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Wade, McPhillips prep for suit against Perkins, city

Only days after the Selma City Council voted to approve a recommendation from Selma Mayor James Perkins Jr. that Selma City Treasurer Ronita Wade not be reappointed to her position, removing her from office immediately upon approval of the mayor’s resolution, Montgomery attorney Julian McPhillips has sent word that a lawsuit against the city is imminent.

“We were disappointed, of course, not  entirely surprised, however,” McPhillips said of the move by Perkins and the council’s approval of it. “Politicians tend to repeat the errors of the past and here that has happened.”

The letter, addressed to Selma City Clerk Ivy Harrison, laid out Wade’s claims against the city, which assert that her removal from office was politically motivated and therefore constitutes a violation of First Amendment rights.

“Before the [Monday council] meeting, Mayor Perkins, at his first staff meeting with Ms. Wade, informed her that he was unhappy with her still-existing suit against the City of Selma and its former Mayor Darrio Melton,” the letter from McPhillips’ firm stated. “Ms. Wade believes that Mayor Perkins was strongly motivated by his unhappiness with Ms. Wade. That is why he made the recommendation for her termination, which the City of Selma City Council accepted.”

The letter goes on to state that such actions are a violation of Wade’s First Amendment right to freedom of access of courts and references the U.S. Supreme Court ruling in the case of Borough of Duryea v. Guarnieri to support the assertion.

In that case, Charles Guarnieri was fired from his post as police chief in Duryea, Pennsylvania – after filing a union claim, which went to arbitration, Guarnieri was reinstated following a disciplinary suspension.

Upon his return, Guarnieri was issued directives outlining his responsibilities – feeling these directives were in retaliation for his previously-filed grievance, he filed suit against the borough.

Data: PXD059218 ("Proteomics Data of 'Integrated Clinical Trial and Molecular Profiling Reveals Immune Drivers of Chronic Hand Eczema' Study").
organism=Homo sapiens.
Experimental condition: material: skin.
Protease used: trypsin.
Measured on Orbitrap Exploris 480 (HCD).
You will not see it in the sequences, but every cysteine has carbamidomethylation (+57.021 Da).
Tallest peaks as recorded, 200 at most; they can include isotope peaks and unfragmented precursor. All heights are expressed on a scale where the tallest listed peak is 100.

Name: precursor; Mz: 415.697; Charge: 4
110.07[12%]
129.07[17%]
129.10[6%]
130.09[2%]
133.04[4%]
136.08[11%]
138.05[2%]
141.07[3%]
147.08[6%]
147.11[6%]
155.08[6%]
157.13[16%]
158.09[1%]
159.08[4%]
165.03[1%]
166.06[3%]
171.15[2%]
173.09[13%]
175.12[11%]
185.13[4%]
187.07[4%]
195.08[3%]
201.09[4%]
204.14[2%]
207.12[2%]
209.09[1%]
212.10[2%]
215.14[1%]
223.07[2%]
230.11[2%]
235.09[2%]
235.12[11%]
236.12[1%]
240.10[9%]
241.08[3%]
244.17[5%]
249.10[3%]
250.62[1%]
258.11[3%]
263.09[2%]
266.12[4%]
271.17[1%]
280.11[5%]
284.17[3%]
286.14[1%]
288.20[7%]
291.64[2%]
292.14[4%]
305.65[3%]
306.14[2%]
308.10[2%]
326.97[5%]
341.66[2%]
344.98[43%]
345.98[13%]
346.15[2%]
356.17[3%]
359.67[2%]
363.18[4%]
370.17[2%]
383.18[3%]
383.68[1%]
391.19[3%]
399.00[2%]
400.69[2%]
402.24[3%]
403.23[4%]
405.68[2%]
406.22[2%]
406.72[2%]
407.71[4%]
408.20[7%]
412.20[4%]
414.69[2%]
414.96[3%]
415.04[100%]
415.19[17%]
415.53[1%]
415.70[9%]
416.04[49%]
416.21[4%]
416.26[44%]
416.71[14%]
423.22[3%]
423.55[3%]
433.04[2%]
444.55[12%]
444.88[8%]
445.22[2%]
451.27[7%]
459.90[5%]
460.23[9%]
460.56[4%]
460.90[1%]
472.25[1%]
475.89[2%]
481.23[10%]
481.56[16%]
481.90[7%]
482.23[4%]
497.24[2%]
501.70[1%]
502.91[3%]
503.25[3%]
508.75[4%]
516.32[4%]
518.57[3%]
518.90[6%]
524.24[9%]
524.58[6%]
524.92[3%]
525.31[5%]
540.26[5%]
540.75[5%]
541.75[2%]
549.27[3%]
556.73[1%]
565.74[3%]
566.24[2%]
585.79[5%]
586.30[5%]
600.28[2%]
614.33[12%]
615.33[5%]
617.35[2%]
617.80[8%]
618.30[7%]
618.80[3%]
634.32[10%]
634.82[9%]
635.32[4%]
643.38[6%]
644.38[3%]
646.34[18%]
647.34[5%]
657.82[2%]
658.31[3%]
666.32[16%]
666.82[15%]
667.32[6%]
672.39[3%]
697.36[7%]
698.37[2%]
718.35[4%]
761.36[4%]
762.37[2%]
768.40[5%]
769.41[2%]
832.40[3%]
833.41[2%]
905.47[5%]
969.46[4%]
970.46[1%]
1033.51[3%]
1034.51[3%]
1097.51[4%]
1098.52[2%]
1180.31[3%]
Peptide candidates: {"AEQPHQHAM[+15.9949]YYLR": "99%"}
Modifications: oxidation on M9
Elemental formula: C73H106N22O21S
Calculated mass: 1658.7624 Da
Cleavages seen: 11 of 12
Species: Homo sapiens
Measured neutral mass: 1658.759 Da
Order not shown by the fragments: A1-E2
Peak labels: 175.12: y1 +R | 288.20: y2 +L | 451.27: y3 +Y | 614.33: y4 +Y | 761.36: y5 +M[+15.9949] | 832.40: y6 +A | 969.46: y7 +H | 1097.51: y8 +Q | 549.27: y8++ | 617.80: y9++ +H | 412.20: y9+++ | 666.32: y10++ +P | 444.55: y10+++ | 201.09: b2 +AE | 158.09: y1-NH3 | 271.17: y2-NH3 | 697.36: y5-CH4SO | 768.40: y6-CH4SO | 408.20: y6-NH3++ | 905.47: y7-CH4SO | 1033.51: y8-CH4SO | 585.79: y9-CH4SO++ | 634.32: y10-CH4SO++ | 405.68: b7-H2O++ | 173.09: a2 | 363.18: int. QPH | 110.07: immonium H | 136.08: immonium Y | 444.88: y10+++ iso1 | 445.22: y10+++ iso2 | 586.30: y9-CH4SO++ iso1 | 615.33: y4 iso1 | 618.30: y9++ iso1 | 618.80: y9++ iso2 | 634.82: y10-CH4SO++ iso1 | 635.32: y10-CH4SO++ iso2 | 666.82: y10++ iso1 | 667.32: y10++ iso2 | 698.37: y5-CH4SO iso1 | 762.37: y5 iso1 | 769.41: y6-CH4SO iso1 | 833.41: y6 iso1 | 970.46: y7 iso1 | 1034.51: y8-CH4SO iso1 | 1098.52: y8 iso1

The court, directing the jury that thew lawsuit and union grievance were “protected activity…under the constitution,” ruled in Guarnieri’s favor – the borough appealed, asserting that Guarnieri’s suit and grievance were not protected by the First Amendment because they didn’t address an issue of public concern, but the Court of Appeals found that “a public employee who has petitioned the government through a formal mechanism such as the filing of a lawsuit or grievance is protected under the Petition Clause from retaliation for that activity, even if the petition concerns a matter of solely private concern.”

The Supreme Court ultimately found that lawsuits constitute petitions under the First Amendment’s Petition Clause, but “a government employer’s allegedly retaliatory actions against an employee do not give rise to liability under the Petition Clause unless the employee’s petition relates to a matter of public concern.”

McPhillips alleged separately that Perkins’ move might be in retaliation for Wade backing another candidate during the mayoral campaign, a violation of Wade’s First Amendment right to freedom of political affiliation – according to McPhillips, Perkins sought out Wade’s support during the campaign and was “unhappy” upon learning that she was backing another candidate.

Along with the letter, which is the “preliminary prerequisite” to a lawsuit – in which McPhillips will seek $100,000 in damages for Wade under state law – McPhillips said another letter would be sent to Perkins and the council advising that legal action can be avoided if the council rescinds its vote and Wade is reinstated to her position.